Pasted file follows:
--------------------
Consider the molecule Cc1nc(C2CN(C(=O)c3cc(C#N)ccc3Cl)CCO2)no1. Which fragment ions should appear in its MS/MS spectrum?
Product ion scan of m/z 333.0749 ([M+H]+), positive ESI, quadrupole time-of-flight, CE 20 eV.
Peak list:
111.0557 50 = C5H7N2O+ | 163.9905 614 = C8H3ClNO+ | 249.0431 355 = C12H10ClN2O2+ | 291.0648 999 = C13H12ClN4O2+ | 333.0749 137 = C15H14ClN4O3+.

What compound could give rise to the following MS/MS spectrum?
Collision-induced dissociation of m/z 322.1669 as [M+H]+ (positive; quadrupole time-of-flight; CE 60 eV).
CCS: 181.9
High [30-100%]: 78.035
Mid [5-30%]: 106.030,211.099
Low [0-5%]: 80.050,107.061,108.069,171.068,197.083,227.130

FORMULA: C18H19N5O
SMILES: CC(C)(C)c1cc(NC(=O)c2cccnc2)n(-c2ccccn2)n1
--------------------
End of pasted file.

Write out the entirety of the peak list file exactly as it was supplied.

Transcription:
Consider the molecule Cc1nc(C2CN(C(=O)c3cc(C#N)ccc3Cl)CCO2)no1. Which fragment ions should appear in its MS/MS spectrum?
Product ion scan of m/z 333.0749 ([M+H]+), positive ESI, quadrupole time-of-flight, CE 20 eV.
Peak list:
111.0557 50 = C5H7N2O+ | 163.9905 614 = C8H3ClNO+ | 249.0431 355 = C12H10ClN2O2+ | 291.0648 999 = C13H12ClN4O2+ | 333.0749 137 = C15H14ClN4O3+.

What compound could give rise to the following MS/MS spectrum?
Collision-induced dissociation of m/z 322.1669 as [M+H]+ (positive; quadrupole time-of-flight; CE 60 eV).
CCS: 181.9
High [30-100%]: 78.035
Mid [5-30%]: 106.030,211.099
Low [0-5%]: 80.050,107.061,108.069,171.068,197.083,227.130

FORMULA: C18H19N5O
SMILES: CC(C)(C)c1cc(NC(=O)c2cccnc2)n(-c2ccccn2)n1